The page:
Dog Obsessive Compulsive Disorder (OCD)
Definition of OCD
Obsessive compulsive disorder (OCD) is a potentially dangerous medical condition where a dog does normal canine things in an abnormally repetitive, frenzied destructive way – sometimes to the point of self-mutilation. This condition probably has a strong hereditary component. The repetitive behaviors that dogs with OCD engage in are normal in small doses. They become problematic when the dog does them ritualistically and destructively. Some of the behaviors done by dogs with OCD are barking, tail-chasing, imaginary fly-biting, spinning, digging, scratching, licking, chewing, pacing, fence-running and flank-sucking. Dogs with OCD often have a history of abuse, neglect or exposure to extremely stressful situations. Some have been confined in small areas for a long time without physical or mental stimulation. Moves, trips to the veterinarian, introduction of a new human or animal family member, loss of a family member and other stressful events can all contribute to OCD.
Dogs that suffer from obsessive compulsive disorder often (but not always) have a history of abuse, neglect or past exposure to extremely stressful environments. For example, dogs confined for prolonged periods of time in small areas with no form of physical or mental stimulation may develop OCD. Most authorities suspect that this condition has a strong hereditary component, as well. Current medical science puts the anatomical focus of OCD in the limbic system, which is
Our canine companions are like us in so many ways, but unfortunately that is not always a good thing. Like people, dogs have the potential to suffer from a number of mental and emotional disorders. Obsessive compulsive disorder (OCD) is one of them. Animals with obsessive compulsive disorder engage in activities that occasionally are normal for its species, but they engage in them in an abnormally and alarmingly repetitious manner. Dogs and people who suffer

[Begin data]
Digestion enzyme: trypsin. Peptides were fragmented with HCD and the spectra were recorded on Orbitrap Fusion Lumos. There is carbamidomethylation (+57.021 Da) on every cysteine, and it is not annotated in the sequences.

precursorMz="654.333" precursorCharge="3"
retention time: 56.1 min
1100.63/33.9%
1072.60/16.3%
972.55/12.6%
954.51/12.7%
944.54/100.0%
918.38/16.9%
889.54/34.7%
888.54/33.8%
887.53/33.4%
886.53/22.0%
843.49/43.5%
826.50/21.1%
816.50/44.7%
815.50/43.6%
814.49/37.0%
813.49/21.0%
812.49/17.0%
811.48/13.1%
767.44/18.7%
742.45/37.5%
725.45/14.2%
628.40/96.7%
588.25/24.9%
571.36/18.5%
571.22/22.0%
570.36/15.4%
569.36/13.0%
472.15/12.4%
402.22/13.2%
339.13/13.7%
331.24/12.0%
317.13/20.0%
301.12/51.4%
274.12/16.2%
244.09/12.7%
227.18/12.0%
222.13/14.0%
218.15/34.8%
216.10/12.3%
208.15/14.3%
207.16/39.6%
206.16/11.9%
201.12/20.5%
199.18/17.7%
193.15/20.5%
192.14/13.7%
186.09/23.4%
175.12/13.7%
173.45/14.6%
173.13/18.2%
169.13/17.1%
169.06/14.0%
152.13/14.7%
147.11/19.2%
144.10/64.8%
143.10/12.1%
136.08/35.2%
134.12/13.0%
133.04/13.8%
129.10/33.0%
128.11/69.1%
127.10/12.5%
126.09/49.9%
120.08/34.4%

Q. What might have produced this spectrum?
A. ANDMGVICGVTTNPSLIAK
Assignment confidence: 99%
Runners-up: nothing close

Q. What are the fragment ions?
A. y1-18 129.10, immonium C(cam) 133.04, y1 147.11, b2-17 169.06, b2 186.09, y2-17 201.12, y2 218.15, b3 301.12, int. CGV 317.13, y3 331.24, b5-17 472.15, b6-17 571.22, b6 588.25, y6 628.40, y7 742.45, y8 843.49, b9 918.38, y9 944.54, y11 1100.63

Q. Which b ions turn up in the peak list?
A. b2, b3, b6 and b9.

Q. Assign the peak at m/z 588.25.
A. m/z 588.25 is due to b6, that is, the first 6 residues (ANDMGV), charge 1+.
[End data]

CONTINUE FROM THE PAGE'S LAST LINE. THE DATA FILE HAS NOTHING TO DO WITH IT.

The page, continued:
It can be challenging for veterinarians to diagnose obsessive compulsive disorder in dogs (OCD), because there is no one test for the condition. Diagnosing OCD involves ruling out other conditions, including diseases and other medical disorders that could contribute to the observed obsessive behaviors.For a veterinarian to diagnose OCD, he must evaluate the dog and rule out other conditions that could contribute to or cause the abnormal behaviors. The veterinarian will take a detailed history
Canine obsessive compulsive disorder (OCD) can interfere with a dog’s quality of life and health. It also can be very destructive to the relationship between the dog and its owner. Fortunately, this condition usually can be controlled through behavior modification and medication. The goals of treating canine OCD include reducing or eliminating the abnormal ritualistic behavior(s) and removing or minimizing any underlying causes of those behaviors that can be identified. Treatment options include behavior and